Aduna World

          Heike Pander: Baobab Stories

          Heike Pander

          We love hearing from people who share the same passion for baobab as us. So you can imagine our delight when we met fellow baobab enthusiast, and expert, Heike Pander. Heike is a freelance ethnologist, journalist and artist who has spent more than 20 years travelling around Africa learning about the incredible baobab tree.

          Like us, she is on a mission to Make Baobab Famous, and posts her findings to the world through her website She shares valuable research and findings into baobab trees, where they come from, the impact they can have on some of the poorest people in rural Africa and documents her own experiences of these incredible trees through photos, drawings and blog posts. As a journalist and online editor she uses her story telling skills to share the wonders of baobab trees globally, including writing for the likes of Huffington Post. 

          She's even growing her own mini baobab trees in her flat in Germany!

          We couldn't wait to find out more about Heike and her love for baobab:

          Describe yourself in a sentence... I am an adventurous spirit with a deep love of nature and its diversity, a passion for life, travel, discovery and naturally BAOBAB.

          What inspires you?
          Experiencing freedom of body, mind and soul and being outdoors whenever possible, preferably in places I deeply love – for example some baobab locations in Africa, apart from that the Baltic sea or the mountains. The beauty of baobab flowers opening like umbrellas at sunset at the end of a busy day is a breath-taking moment for me and easily opens my heart.

          When did your love for baobab trees begin?
          Generally, my love for trees started very early in life. For baobabs – that is difficult to say, really. I had read about the trees in books – one of them being “The Little Prince” of Antoine de Saint-Exupéry. I always thought he was not being fair to baobabs because as trees they simply cannot be that bad. The first ones I saw in the “wild” approximately 20 years ago in Kenya engraved a lasting impression in my memory. It was a baobab “forest” on my way from Nairobi to Mombasa around the area of Voi but far away from the road. Nevertheless, they stood out like icons from amidst all the other “greens” because they had no leaves and were much taller and larger compared to the other trees and shrubs. The driver told me they were baobabs. I got very excited and decided to make sure I follow up on them to get a closer look and soon the “closer look” turned into a passion.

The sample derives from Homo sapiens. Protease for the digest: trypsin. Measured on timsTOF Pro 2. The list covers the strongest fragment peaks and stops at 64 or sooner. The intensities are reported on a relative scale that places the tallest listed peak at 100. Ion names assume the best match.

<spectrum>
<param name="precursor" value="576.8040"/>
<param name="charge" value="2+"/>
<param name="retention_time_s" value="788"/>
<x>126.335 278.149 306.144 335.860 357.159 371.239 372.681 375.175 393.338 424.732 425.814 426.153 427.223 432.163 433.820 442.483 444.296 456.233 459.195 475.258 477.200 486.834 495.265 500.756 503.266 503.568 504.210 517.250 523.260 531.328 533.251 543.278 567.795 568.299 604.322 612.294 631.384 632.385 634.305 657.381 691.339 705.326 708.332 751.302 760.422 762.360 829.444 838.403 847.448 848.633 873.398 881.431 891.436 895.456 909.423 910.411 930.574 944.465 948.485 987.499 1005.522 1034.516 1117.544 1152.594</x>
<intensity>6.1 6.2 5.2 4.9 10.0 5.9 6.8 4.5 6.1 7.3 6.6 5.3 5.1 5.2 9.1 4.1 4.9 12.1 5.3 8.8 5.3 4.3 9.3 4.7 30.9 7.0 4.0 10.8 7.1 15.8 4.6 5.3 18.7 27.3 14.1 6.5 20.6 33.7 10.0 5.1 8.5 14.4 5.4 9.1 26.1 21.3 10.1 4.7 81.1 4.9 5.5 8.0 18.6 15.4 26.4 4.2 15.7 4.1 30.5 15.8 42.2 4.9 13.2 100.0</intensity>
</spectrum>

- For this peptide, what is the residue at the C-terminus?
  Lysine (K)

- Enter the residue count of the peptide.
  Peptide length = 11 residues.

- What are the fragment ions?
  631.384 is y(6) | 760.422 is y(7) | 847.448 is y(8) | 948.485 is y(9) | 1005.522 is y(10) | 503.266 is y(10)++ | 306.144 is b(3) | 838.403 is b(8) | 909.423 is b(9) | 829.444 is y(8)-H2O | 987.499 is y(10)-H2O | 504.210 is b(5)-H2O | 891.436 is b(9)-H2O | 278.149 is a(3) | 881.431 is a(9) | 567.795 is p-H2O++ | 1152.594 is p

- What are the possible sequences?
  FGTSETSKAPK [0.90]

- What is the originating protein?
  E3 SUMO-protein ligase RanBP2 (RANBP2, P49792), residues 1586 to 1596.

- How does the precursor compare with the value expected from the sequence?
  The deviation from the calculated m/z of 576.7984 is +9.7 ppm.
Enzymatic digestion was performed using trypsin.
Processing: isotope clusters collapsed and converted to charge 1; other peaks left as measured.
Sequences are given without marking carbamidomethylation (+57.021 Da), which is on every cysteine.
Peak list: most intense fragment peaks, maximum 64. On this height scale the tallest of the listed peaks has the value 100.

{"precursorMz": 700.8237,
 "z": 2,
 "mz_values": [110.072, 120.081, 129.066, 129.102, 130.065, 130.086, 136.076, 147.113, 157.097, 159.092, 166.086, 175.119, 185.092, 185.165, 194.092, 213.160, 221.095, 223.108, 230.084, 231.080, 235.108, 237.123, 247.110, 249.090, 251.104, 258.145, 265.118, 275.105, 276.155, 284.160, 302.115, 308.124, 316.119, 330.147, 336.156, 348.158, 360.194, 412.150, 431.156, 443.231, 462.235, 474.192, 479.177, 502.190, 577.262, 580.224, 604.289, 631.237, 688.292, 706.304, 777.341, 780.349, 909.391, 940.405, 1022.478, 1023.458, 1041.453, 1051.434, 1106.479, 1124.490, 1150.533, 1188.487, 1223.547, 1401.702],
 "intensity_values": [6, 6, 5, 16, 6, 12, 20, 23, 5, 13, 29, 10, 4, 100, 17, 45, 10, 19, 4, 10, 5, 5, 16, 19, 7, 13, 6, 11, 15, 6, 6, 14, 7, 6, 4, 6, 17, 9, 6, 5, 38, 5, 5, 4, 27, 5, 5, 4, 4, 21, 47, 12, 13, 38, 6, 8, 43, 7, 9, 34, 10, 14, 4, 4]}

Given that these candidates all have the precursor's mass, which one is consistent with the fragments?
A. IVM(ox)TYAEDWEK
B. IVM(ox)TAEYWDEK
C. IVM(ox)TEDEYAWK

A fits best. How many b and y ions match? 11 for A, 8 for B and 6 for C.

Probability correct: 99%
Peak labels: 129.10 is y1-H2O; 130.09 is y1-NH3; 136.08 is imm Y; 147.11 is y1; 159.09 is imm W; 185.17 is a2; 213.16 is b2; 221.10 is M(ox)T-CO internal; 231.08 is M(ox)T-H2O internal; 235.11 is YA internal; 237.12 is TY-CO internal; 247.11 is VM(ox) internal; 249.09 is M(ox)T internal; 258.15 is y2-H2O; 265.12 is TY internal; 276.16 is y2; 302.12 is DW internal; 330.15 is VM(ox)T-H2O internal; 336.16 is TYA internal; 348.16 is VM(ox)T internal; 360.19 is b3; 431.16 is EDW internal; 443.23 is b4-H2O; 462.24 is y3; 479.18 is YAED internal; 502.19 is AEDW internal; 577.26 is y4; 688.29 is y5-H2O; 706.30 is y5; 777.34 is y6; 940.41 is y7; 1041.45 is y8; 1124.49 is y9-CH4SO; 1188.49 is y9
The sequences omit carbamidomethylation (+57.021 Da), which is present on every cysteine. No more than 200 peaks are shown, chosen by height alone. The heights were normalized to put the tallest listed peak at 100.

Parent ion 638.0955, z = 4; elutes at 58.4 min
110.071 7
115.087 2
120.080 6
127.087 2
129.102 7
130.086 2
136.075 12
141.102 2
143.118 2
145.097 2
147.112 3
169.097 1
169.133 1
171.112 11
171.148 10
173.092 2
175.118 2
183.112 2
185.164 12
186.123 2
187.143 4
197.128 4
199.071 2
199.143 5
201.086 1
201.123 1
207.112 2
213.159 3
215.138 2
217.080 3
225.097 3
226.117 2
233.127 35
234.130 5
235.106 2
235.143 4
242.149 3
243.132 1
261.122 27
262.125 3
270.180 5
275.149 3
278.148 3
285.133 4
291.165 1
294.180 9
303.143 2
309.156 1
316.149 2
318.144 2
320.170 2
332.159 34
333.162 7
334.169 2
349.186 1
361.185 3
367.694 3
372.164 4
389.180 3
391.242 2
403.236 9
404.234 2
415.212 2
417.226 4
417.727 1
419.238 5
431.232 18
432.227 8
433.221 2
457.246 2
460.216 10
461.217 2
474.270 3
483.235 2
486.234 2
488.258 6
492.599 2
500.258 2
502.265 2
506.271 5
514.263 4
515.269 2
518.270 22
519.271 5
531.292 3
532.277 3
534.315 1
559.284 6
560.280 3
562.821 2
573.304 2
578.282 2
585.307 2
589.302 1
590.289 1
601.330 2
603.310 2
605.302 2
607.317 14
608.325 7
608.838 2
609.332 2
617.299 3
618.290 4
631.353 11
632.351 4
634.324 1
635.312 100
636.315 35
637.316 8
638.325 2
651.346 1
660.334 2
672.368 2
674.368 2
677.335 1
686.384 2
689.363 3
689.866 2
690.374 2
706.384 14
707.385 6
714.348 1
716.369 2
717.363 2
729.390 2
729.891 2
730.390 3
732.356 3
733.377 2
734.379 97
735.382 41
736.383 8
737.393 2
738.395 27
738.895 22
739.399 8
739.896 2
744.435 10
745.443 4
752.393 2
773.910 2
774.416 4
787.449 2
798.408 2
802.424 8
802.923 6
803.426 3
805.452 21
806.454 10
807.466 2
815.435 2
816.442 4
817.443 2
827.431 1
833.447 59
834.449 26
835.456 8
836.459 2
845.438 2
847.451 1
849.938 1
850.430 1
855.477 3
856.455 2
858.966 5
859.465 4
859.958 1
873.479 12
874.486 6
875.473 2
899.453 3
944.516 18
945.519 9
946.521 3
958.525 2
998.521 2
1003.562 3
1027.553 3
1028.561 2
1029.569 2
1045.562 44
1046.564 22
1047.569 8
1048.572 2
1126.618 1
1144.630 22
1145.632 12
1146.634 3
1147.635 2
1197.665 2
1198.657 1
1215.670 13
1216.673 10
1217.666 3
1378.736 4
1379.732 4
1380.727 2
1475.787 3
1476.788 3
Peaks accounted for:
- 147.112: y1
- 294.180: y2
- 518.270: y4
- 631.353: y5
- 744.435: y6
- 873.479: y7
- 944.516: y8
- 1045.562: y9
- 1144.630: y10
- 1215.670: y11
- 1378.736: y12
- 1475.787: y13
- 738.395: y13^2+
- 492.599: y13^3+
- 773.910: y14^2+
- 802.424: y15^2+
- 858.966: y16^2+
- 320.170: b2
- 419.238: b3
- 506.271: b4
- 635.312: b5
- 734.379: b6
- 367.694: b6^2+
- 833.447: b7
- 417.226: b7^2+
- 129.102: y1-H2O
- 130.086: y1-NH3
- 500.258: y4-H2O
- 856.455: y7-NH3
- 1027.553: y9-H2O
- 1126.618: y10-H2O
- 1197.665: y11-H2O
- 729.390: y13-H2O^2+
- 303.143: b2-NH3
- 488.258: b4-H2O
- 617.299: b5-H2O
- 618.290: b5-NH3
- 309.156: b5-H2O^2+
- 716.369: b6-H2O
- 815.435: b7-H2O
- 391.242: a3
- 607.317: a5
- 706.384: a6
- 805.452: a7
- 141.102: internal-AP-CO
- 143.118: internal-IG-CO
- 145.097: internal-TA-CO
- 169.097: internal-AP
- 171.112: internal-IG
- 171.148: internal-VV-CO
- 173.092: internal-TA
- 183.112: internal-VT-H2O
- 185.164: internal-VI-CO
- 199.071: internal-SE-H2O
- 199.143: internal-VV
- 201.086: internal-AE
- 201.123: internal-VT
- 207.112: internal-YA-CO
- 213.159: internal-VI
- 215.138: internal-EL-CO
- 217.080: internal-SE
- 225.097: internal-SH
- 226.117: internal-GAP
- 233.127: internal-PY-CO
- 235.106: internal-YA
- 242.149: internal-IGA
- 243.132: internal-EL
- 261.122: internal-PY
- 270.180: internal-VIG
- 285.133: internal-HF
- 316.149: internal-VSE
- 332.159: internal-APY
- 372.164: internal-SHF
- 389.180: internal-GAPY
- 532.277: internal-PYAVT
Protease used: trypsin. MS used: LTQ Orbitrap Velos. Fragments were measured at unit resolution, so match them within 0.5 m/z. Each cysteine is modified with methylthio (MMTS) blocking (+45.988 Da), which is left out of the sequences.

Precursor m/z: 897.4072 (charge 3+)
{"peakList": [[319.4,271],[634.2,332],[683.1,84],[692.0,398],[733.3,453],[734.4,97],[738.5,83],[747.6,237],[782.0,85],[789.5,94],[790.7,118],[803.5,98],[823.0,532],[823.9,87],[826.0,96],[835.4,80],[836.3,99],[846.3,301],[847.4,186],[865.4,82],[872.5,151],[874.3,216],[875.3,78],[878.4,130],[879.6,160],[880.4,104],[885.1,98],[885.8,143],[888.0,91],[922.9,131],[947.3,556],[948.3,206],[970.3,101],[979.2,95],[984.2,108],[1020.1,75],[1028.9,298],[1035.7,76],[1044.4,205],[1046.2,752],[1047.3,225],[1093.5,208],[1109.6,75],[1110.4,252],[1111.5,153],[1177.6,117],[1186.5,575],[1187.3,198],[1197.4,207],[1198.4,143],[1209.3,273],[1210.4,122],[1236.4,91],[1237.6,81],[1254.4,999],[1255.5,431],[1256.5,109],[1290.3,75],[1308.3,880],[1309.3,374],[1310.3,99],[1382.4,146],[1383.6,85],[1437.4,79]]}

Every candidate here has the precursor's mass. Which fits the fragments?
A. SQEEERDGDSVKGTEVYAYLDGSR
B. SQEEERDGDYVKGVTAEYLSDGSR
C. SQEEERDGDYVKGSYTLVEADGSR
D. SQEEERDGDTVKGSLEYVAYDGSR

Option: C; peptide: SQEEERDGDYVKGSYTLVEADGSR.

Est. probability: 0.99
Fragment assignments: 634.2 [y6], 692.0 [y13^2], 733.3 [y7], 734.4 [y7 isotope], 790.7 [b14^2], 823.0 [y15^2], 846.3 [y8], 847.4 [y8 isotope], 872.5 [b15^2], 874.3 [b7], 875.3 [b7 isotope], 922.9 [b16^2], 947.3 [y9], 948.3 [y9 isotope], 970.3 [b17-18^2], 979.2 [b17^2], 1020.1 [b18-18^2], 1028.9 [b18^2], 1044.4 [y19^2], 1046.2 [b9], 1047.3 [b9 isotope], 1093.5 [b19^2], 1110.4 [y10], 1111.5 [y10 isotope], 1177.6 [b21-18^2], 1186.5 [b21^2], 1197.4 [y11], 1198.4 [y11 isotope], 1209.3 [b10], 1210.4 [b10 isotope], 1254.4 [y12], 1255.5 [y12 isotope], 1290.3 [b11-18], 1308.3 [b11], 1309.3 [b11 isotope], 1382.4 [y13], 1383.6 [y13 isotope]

Heike Pander Baobab Tree

          Heike Pander under the Sagole Big Tree in South Africa (c).

          Tell us more about your website Baobab Stories – what can people expect from it?
          You can expect all sorts of different information revolving around the topic of baobab:

          • Learn facts about the ecology, biology, geography, traditional and current uses of baobab trees and where to find them.
          • Find out what people from all over the world are willing to share with me. In “BaobabFriends” you can read what people living with baobabs, fruit collectors, researchers, scientists, baobab experts, artists, filmmakers, entrepreneurs or simply people who have a special interest in baobab and/or have a baobab story to tell about these iconic trees.
          • See beautiful baobab photographs from the “wild”, some of my paintings, drawings and sketches of baobabs and watch short introductory videos into the world of baobab.
          • Read and enjoy plenty of my own baobab stories that I experience on my journeys to baobab regions and learn about my latest baobab activities.
          • Get information on how to grow your own little baobab at home and where to get seeds or saplings. There is plenty of information on how to take proper care of the little giants and what they need in order to thrive.
          • Share my love for baobabs by sending your own baobab story & become a “BaobabFriend” yourself.

          When I started to do research about baobabs only little information was available on the internet and there were only a few books but I found loads of scientific papers. I felt that everybody should have access to easily digestible, but thoroughly researched, information about the trees. As I did (and still do) a lot of research about baobab, I decided I might as well put it all on a website for everybody to read and enjoy and therefore contribute to “make baobab famous”, and hopefully grow a great baobab fan community. 

          What is your favourite way of having baobab?
          I love baobab powder in smoothies, curries, my muesli, and the best ever: plain powder stirred into a glass of water, adding a little bit of cherry juice to it. And I’d love to taste baobab leaves as a spinach one day…

          You can discover more of Heike's world, read her fascinating articles and explore her photos and paintings on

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